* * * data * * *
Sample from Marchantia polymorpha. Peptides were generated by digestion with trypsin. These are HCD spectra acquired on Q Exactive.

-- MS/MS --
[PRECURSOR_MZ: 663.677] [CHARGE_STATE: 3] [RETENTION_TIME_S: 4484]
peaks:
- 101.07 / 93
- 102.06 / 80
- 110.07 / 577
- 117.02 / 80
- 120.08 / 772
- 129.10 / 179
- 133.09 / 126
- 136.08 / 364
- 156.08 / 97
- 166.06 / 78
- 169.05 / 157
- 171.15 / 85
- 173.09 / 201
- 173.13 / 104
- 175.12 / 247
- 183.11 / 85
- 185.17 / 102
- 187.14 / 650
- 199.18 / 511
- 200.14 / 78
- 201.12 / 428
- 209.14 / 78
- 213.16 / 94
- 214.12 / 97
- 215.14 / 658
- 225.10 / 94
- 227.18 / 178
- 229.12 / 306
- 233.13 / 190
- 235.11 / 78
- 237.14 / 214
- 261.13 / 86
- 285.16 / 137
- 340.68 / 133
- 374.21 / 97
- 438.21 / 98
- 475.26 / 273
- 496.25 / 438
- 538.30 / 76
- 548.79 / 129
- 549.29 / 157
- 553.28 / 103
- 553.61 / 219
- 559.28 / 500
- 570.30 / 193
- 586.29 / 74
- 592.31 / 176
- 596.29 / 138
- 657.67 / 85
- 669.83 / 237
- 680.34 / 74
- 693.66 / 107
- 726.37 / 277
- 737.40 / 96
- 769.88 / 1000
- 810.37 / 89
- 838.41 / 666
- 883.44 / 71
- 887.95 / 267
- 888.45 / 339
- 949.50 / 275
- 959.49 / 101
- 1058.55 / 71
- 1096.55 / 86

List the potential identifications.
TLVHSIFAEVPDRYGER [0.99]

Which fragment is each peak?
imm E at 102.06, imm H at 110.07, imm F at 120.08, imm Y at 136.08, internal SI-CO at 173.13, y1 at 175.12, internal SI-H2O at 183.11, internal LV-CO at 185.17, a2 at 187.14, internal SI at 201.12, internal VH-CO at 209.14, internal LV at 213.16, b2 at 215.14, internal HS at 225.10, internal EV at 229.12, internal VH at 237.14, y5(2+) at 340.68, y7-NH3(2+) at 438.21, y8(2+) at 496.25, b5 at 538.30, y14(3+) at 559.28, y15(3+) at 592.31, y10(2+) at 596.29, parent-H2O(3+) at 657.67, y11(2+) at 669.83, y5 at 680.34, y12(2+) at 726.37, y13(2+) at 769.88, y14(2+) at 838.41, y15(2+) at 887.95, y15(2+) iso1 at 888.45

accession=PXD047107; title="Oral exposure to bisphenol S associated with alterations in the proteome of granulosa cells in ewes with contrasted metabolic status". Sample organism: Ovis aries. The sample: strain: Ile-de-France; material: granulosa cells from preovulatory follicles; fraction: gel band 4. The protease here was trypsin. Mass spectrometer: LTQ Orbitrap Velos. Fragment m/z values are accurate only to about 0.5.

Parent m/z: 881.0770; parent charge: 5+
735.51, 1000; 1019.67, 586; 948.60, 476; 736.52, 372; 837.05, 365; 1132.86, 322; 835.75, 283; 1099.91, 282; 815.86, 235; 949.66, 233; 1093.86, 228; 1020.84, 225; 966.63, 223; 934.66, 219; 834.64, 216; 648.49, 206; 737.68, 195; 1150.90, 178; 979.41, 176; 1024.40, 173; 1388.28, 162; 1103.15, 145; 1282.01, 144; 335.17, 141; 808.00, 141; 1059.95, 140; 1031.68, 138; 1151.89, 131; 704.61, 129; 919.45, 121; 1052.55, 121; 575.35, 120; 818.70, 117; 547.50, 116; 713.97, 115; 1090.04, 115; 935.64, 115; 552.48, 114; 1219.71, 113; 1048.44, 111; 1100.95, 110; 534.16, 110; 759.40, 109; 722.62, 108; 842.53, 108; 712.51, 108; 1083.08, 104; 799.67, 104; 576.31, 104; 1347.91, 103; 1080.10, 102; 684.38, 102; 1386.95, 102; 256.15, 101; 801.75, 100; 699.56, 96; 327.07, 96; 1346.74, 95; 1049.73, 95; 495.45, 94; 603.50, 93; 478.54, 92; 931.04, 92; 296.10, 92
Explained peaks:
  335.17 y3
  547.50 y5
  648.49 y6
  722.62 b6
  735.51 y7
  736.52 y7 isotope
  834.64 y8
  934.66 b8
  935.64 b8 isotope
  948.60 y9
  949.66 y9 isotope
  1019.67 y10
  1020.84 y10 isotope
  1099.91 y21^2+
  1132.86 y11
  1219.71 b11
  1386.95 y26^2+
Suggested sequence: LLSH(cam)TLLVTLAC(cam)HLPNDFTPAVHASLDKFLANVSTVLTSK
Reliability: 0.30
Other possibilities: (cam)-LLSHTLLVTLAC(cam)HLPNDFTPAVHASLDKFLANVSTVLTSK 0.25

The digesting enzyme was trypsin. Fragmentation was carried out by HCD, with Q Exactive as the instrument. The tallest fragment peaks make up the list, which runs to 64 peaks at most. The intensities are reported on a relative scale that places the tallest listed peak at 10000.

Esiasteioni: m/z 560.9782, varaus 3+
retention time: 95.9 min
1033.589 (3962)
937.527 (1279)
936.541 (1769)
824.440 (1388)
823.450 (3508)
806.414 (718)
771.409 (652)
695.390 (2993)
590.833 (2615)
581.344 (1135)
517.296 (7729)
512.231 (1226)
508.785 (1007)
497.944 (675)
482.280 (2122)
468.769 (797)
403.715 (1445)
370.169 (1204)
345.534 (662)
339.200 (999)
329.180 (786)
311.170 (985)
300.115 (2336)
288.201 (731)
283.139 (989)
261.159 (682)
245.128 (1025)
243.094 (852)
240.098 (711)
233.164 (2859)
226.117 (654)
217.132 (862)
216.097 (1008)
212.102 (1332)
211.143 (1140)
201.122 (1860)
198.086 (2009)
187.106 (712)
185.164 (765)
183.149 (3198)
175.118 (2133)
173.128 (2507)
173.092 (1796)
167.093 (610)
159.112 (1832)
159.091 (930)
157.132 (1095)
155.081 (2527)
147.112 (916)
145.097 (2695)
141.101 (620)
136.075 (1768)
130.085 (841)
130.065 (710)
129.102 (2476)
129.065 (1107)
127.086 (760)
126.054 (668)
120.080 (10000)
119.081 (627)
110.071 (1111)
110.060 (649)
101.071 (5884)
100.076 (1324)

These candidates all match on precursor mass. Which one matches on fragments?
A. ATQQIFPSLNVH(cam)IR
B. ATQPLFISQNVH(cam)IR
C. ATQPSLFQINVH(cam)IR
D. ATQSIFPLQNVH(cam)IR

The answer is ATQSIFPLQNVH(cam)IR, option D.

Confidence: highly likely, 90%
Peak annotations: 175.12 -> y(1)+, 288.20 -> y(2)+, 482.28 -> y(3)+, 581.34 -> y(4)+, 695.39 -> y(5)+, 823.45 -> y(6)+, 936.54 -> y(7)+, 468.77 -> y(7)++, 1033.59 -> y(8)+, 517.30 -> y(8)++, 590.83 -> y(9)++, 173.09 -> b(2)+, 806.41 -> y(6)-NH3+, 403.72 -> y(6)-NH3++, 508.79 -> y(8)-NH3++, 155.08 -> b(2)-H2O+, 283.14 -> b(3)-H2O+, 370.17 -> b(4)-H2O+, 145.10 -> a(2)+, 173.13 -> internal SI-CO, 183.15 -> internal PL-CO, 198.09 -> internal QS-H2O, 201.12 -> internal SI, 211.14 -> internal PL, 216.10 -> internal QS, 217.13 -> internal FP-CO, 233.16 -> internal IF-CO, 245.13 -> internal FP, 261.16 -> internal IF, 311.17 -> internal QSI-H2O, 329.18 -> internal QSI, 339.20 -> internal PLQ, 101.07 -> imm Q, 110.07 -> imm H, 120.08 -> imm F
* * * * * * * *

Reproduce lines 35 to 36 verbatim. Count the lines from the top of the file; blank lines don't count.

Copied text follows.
- 237.14 / 214
- 261.13 / 86